In this way, new terms have arisen by combining otherwise foreign concepts:  Social+Entrepreneur, Micro+Insurance, Corporate+Responsibility, Financial+Inclusion.  We’ve brought poor people into banks, put modems on the back of bikes and delivered agricultural advice through mobile phones. We can cross hundreds of thousands of miles at the click of the button and turn dirty river water into a clean drinking source with a packet of solution the size of your palm. At the State Department, we have an active Innovation Team and the Global Partnerships Initiative—giving new emphasis to such collaboration. For-profit business models are helping nonprofits reach sustainability, and social motives are improving the bottom-lines of multinational corporations. When we work together, our capacity for innovation is nearly limitless.

Third, we must focus on development that works and is capable of scale. The need is too great—the numbers too large—for us to dally on efforts that deliver negligible results. We should recognize what we do well, and expand on it. This is all the more important in a time of diminishing financial resources. We must support a culture of sustainability, always with an eye on the enormous demand we are called to meet. Though microfinance started as a small loan subsidized by a thoughtful donor, it has evolved into a sustainable banking practice that can serve millions. If we are thoughtful and innovative, I believe we will see similar evolutions in all aspects of development—from health and sanitation to education and business training.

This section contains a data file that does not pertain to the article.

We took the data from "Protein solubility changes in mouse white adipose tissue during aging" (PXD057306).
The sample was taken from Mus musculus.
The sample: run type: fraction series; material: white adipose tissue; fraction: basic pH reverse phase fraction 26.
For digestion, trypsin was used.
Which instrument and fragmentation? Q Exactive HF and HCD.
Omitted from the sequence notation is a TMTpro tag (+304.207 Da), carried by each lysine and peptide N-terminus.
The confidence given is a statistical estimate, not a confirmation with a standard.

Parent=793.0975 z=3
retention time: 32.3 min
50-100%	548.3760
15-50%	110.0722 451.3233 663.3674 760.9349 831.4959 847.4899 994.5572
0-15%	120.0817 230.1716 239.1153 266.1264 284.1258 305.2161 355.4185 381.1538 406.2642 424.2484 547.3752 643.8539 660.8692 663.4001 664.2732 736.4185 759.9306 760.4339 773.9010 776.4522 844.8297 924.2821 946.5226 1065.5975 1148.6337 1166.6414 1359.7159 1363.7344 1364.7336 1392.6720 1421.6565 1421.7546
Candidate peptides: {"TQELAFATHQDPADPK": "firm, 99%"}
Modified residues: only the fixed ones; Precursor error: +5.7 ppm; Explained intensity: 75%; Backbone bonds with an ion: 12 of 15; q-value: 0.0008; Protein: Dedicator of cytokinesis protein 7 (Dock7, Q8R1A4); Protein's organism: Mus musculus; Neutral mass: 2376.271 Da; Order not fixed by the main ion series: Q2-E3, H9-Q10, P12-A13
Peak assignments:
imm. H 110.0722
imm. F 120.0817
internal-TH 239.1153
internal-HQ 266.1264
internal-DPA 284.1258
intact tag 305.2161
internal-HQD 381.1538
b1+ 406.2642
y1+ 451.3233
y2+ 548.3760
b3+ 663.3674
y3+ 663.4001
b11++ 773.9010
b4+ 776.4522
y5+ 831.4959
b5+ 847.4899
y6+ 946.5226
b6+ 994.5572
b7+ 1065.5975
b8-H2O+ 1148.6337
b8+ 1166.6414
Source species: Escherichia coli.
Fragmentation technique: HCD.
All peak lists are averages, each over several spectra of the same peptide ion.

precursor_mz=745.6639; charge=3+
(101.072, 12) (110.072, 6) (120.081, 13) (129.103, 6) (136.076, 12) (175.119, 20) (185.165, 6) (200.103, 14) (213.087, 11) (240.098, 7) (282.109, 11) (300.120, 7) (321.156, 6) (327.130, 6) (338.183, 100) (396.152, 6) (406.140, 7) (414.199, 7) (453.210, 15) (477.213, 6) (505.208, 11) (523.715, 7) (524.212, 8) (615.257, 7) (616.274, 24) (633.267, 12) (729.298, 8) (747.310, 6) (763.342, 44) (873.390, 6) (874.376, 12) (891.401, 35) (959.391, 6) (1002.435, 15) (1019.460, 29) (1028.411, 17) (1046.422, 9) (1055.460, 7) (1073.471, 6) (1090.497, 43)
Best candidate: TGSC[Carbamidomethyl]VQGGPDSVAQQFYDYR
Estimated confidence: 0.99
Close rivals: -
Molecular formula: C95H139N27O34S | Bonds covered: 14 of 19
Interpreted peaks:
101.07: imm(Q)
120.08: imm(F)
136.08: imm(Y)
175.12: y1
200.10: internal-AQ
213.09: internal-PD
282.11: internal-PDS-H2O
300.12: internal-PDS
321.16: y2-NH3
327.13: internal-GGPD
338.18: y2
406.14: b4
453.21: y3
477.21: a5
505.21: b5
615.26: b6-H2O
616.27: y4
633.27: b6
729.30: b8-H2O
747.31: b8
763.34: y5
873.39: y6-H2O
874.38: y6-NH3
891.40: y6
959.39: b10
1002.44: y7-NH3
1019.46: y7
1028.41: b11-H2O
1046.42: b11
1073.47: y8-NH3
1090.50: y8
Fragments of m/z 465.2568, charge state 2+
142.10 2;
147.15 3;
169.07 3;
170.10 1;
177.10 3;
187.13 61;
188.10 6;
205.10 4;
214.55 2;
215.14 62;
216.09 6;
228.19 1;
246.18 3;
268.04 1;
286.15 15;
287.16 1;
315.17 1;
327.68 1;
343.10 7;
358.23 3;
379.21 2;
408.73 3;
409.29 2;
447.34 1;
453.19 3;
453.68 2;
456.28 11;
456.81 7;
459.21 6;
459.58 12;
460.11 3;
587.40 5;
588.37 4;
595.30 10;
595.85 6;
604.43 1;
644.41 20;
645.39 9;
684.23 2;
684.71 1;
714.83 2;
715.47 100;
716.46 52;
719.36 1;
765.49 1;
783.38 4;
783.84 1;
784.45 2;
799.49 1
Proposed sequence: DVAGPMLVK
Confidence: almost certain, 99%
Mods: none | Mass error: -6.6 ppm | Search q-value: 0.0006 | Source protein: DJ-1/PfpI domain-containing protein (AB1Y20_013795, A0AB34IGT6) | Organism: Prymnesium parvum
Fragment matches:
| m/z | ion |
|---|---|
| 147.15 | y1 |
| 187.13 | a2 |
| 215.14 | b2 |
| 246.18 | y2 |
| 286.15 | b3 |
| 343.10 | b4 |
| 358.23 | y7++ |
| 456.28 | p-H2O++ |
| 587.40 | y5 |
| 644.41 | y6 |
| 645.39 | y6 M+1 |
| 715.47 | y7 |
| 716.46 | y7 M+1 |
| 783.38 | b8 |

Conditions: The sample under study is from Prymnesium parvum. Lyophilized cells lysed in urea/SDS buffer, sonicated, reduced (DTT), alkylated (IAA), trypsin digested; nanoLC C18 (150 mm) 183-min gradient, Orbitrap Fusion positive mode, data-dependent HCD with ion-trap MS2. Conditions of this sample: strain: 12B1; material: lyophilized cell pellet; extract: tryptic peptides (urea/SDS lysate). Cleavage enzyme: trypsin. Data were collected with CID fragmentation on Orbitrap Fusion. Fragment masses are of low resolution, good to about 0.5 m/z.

Fourth, perhaps my most important lesson from ‘micro’ finance—there is nothing ‘micro’ about the human spirit. In other words, our greatest assets in development are often the people we are trying to help. They may face great difficulties, but I have witnessed the spirit of courage and entrepreneurship at work. Our pursuit of a better world through development and diplomacy must recognize the power and ability of people to help themselves, especially when we help create an environment in which they can do so.

We know that development does not happen overnight. It begins with the individual, rises up slowly through the family, onwards through the community, and upward throughout the nation. We are committed to bringing our best resources and expertise to bear on the challenges that face the world’s vulnerable populations, especially through the support of vibrant civil societies that drive progress. The Obama administration is bringing renewed energy to this work with an understanding of the intricate connections between human rights, democracy, development, and diplomacy.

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Under Secretary of State for Democracy and Global Affairs